Editors are often busy a few months in advance, so if you feel like you need a real external deadline to motivate you, get in touch with Reedsy’s developmental editors and agree on a submission date ahead of time. Be careful to agree on a date that feels genuinely doable!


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Goals that follow the SMART framework can be incredibly helpful because they force us to engage with the plausibility of each goal. Life, however, can come with some surprises.

5. Be flexible and prepared for obstacles

A wise goal-setter is emotionally prepared for obstacles and can adapt their goals to meet changes in circumstances. You may find that writing a book takes longer than anticipated (*nods in George R. R. Martin*), or you're dealing with unexpected life events that leave little room for pursuing your writing goals.

Adapt your goals

Say your goal is to submit your poems to 30 literary magazines, but then life got in the way. Adjust the goal to fit your new circumstances: submit to 15 magazines instead at the same pace. Or commit to sending any that don’t get done as soon as your situation improves.

Alternatively, re-orient the focus of your goal — instead of tracking the number of poem submissions, commit to dedicating the next three weekends to this task, regardless of the outcome.

Have compassion for yourself

Writers are notorious perfectionists, so this is worth saying this out loud: “failing” to meet a particular goal is not the same as failing to be a writer, or a good writer, or a successful writer. Do not hold yourself to impossible standards.

Any struggle to meet your writing goals shouldn't result in existential doubts about whether you’re really a writer or not. We’ll just leave you with this quote from acclaimed writer George Saunders: "Even if you're not actively writing because you are too busy, you are still a writer, because of the way you regard the world — with curiosity and interest and some sort of love. No need, then, to declare that one is or is not a writer. You just are, because of how you think."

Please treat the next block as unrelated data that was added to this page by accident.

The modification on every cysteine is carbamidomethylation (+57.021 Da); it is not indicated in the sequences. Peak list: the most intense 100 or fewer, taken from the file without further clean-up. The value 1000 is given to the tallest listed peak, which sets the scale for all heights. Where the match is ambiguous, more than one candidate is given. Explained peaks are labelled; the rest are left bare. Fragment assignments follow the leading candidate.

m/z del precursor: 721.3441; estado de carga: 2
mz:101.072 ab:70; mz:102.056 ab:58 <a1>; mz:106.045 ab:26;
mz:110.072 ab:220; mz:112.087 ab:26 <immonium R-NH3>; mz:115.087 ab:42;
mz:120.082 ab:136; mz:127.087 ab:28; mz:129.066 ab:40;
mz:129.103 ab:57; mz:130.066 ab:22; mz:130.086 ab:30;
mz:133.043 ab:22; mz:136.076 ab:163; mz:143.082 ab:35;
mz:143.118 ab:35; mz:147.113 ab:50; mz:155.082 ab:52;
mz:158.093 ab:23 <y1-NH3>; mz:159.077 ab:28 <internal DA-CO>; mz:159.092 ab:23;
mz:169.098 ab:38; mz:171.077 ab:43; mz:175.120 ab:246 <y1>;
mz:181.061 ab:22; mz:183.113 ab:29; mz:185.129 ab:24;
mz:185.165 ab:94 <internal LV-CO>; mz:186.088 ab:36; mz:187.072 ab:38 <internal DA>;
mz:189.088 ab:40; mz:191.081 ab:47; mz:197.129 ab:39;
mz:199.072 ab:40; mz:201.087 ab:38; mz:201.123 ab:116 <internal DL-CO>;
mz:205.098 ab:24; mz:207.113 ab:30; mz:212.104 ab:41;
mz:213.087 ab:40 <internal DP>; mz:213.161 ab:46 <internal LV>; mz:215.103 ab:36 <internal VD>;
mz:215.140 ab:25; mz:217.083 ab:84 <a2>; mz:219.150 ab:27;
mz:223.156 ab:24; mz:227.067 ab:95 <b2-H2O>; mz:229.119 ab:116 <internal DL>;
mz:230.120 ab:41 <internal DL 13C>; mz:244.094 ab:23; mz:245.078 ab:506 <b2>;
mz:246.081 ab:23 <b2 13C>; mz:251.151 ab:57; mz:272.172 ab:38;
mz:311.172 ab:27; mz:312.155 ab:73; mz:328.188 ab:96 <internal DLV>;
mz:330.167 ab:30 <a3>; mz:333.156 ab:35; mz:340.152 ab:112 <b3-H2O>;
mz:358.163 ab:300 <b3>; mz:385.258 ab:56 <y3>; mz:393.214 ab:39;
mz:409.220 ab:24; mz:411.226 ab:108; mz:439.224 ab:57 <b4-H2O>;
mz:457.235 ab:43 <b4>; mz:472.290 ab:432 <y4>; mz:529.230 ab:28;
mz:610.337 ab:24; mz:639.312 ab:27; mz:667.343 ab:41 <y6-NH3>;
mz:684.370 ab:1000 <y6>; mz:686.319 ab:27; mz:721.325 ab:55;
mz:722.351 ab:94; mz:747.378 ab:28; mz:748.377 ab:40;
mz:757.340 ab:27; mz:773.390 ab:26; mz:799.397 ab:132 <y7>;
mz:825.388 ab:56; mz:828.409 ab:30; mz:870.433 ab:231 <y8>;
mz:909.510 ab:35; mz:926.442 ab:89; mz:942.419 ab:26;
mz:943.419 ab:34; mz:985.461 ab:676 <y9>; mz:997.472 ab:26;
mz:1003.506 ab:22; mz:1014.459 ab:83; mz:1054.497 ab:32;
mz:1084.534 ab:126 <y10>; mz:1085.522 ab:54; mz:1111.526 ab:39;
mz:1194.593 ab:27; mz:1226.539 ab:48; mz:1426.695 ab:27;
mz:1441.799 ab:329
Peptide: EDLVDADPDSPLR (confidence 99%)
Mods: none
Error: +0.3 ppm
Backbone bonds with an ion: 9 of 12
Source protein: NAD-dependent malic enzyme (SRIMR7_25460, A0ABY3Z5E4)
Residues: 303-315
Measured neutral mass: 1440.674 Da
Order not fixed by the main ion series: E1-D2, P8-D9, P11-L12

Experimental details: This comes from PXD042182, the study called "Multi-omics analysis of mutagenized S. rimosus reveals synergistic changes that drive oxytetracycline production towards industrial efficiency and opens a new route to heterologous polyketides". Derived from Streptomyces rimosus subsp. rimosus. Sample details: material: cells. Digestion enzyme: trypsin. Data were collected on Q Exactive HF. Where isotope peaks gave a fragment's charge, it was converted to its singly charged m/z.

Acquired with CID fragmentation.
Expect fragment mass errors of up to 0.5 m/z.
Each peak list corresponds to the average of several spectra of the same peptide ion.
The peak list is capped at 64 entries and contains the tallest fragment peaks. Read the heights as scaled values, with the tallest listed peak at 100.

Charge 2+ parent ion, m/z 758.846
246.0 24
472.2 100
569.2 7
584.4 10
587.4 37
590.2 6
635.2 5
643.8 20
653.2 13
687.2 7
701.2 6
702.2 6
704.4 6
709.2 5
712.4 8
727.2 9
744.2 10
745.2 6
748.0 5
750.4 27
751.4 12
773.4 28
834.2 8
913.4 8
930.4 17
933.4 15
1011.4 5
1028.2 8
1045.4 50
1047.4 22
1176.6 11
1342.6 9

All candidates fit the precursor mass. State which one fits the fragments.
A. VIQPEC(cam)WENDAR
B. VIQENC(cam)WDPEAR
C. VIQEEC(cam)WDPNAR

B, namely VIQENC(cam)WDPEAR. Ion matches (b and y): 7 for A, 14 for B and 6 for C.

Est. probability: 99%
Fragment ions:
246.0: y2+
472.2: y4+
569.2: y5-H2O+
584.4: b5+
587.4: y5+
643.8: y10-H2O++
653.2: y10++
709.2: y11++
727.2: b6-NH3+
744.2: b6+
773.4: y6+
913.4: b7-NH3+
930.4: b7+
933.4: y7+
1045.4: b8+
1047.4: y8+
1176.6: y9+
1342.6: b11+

Whether you reach your goals entirely or in part, you still have cause for celebration.

6. Celebrate your achievements

Do you know how easy it is to live life on autopilot? The easiest thing to do is to resign yourself to your daily grind, passive, never even hoping to write anything.

The very act of deciding to evaluate where you are in life and setting writing goals to move in the direction of your dreams is already admirable, considering how exhausted everyone tends to be in their everyday hustle. After all, who wants to write, when you can just lean back and watch Netflix?

You have made that decision, and now you’ll work on accomplishing your writing goals. Who cares if it takes a little longer than you planned, or if you submitted to fewer lit mags than you hoped, or if you only wrote for five days a week instead of seven? You’ll still be miles ahead of where you were when you first started, and that’s a reason to celebrate your efforts.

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Your journey toward your dreams will involve adversity and struggle, that’s inevitable. But do you know what matters the most? You’re on your way.


Kleopatra Olympiou is a writer from Cyprus, and holds an MA in Creative Writing from Durham University. Her writing has appeared in HAD, Electric Literature and LitReactor. She lives in London.